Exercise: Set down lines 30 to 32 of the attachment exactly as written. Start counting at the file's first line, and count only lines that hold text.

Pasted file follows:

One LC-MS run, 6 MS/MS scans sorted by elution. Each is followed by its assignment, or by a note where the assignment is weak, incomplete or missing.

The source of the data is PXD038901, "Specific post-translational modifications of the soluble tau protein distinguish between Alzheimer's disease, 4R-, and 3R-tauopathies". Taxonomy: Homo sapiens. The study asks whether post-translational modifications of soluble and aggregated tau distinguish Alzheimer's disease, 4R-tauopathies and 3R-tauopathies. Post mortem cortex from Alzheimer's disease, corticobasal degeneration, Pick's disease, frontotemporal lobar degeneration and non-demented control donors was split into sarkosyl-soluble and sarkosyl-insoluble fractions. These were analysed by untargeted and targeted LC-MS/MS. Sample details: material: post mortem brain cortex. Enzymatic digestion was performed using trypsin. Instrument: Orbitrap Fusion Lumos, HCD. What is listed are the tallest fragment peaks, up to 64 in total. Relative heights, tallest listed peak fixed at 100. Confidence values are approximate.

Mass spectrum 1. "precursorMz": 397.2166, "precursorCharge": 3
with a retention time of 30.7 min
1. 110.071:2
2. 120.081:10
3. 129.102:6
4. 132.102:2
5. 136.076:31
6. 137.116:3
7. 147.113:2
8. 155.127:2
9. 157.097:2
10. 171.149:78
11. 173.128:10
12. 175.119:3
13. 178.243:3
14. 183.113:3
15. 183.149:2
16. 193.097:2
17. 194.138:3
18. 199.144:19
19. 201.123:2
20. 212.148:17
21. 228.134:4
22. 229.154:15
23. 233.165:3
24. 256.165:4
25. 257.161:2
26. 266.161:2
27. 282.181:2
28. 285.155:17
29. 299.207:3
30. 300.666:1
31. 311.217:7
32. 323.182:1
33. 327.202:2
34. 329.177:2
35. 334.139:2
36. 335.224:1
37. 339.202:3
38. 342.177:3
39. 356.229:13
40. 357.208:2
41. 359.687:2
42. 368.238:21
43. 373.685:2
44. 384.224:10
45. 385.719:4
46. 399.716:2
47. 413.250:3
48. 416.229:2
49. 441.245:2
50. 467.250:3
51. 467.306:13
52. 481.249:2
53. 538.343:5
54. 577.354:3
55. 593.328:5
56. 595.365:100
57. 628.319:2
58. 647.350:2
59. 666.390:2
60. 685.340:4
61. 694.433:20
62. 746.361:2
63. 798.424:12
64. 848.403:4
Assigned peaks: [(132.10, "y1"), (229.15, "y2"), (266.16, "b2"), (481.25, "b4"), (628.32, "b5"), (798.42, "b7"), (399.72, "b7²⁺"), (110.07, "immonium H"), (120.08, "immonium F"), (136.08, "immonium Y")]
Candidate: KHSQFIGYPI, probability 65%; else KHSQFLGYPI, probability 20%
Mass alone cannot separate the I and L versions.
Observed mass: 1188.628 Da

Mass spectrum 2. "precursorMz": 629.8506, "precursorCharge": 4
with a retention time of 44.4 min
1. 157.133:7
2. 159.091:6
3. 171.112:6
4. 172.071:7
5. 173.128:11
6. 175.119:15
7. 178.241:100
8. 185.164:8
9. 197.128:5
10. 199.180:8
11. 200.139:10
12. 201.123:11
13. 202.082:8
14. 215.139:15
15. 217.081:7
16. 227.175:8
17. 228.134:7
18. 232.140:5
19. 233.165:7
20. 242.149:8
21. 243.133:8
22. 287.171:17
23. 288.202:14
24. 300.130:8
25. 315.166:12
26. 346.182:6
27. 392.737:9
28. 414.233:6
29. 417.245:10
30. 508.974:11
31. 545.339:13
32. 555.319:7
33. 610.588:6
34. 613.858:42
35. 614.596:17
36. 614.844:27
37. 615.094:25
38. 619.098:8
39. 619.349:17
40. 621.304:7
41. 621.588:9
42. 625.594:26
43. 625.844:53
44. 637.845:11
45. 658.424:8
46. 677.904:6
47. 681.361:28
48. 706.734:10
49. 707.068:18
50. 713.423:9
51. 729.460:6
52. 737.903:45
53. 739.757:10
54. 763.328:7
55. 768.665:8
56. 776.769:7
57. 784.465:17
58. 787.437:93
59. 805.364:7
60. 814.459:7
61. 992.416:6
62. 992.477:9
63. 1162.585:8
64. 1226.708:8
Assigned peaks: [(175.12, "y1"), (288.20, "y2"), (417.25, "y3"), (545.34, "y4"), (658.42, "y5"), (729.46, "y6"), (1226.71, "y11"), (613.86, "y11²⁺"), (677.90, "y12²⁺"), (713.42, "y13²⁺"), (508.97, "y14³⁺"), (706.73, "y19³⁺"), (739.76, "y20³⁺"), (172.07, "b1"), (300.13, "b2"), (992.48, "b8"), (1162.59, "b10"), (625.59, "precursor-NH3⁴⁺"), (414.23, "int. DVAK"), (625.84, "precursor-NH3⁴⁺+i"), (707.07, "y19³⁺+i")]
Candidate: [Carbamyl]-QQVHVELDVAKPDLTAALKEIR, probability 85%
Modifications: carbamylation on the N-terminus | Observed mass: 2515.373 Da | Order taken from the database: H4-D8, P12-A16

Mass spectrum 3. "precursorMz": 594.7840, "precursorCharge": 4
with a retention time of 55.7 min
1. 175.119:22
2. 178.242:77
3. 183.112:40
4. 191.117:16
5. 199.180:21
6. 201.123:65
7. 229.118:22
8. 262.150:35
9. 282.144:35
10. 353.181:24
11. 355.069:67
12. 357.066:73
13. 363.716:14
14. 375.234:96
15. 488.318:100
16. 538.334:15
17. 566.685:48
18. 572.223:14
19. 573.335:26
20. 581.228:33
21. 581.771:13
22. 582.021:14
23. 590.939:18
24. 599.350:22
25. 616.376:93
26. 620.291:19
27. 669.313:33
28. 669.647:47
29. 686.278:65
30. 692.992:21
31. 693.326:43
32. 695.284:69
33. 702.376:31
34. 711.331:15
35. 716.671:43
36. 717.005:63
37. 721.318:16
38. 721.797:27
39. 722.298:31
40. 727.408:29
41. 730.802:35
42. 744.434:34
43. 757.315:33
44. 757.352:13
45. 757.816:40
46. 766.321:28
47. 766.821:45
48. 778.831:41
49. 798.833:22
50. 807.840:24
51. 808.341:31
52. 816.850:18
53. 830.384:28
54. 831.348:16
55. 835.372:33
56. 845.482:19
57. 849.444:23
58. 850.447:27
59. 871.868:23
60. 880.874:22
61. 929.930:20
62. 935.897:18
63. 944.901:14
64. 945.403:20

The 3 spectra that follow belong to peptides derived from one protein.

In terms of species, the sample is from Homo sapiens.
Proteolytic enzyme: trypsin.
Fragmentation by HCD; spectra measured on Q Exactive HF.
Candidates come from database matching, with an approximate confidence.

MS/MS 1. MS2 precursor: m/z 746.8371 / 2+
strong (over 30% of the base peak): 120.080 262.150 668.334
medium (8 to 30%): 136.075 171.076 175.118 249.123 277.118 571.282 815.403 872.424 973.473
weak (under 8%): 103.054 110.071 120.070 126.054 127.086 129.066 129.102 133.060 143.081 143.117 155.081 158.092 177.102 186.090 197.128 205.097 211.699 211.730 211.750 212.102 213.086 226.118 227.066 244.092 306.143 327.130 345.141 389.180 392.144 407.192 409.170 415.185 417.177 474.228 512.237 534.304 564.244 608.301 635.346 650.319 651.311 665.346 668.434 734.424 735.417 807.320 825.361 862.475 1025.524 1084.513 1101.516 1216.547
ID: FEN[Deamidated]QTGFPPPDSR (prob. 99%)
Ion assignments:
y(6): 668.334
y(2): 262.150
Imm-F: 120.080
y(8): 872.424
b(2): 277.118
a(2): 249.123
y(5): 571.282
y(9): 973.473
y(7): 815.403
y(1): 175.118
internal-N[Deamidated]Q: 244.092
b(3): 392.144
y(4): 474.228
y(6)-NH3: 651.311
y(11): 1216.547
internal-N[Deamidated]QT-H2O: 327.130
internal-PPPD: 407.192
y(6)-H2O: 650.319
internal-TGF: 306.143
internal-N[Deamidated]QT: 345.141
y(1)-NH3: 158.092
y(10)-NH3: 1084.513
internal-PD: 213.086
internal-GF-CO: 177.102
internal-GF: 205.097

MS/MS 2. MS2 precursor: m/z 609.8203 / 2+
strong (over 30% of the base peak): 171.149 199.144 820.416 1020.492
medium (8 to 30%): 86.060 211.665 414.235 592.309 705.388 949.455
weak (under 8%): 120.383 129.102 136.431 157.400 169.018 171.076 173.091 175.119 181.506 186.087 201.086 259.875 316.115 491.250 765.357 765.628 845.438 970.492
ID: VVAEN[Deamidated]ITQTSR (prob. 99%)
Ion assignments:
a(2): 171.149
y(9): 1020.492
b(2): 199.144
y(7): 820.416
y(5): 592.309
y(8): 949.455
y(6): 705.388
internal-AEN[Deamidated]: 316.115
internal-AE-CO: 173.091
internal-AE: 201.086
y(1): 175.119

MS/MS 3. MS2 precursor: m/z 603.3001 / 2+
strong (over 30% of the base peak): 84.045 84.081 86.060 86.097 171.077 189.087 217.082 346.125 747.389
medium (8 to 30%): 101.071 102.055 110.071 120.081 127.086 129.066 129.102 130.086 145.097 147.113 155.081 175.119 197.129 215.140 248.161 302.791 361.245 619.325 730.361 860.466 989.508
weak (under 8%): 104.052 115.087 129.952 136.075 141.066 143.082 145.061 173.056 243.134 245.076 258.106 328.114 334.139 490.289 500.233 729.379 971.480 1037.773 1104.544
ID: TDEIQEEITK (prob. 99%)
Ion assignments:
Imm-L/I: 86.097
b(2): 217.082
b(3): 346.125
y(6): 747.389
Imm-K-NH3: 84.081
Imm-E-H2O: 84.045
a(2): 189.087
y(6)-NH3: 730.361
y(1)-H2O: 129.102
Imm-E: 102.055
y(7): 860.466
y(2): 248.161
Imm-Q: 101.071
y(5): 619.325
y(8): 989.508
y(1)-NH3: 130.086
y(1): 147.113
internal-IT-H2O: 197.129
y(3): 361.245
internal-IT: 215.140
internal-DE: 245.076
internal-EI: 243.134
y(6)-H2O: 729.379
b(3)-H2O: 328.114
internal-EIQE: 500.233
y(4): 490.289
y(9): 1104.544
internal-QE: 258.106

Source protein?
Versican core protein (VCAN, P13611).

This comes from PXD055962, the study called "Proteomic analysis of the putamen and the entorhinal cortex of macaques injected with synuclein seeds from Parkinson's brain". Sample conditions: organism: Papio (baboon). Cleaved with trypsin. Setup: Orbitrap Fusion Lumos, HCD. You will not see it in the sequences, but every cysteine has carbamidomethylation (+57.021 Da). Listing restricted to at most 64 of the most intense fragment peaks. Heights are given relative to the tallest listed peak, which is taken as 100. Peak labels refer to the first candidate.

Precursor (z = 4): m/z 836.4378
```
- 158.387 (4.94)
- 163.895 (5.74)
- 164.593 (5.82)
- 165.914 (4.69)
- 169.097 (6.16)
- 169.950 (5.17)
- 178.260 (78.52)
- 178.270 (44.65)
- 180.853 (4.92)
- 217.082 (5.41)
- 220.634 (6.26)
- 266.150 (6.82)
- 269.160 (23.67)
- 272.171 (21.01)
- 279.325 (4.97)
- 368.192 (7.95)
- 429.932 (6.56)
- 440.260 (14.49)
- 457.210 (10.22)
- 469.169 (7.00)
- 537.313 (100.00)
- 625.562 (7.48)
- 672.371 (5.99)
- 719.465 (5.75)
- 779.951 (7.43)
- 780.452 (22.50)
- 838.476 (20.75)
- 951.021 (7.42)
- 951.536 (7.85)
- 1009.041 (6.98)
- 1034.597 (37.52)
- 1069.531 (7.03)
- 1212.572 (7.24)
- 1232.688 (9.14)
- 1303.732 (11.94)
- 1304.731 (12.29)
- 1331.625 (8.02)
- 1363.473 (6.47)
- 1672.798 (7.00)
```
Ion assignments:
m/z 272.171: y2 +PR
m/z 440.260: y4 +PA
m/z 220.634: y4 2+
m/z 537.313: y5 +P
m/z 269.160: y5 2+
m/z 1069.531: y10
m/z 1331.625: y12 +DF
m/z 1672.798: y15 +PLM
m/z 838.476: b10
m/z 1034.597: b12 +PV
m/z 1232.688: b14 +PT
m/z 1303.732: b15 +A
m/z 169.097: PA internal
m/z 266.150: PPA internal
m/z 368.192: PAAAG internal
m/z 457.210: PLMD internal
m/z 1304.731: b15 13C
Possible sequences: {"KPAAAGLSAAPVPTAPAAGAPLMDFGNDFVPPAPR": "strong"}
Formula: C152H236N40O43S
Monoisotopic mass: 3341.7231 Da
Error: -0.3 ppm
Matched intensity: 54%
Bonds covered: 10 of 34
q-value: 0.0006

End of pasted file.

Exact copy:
26. 266.161:2
27. 282.181:2
28. 285.155:17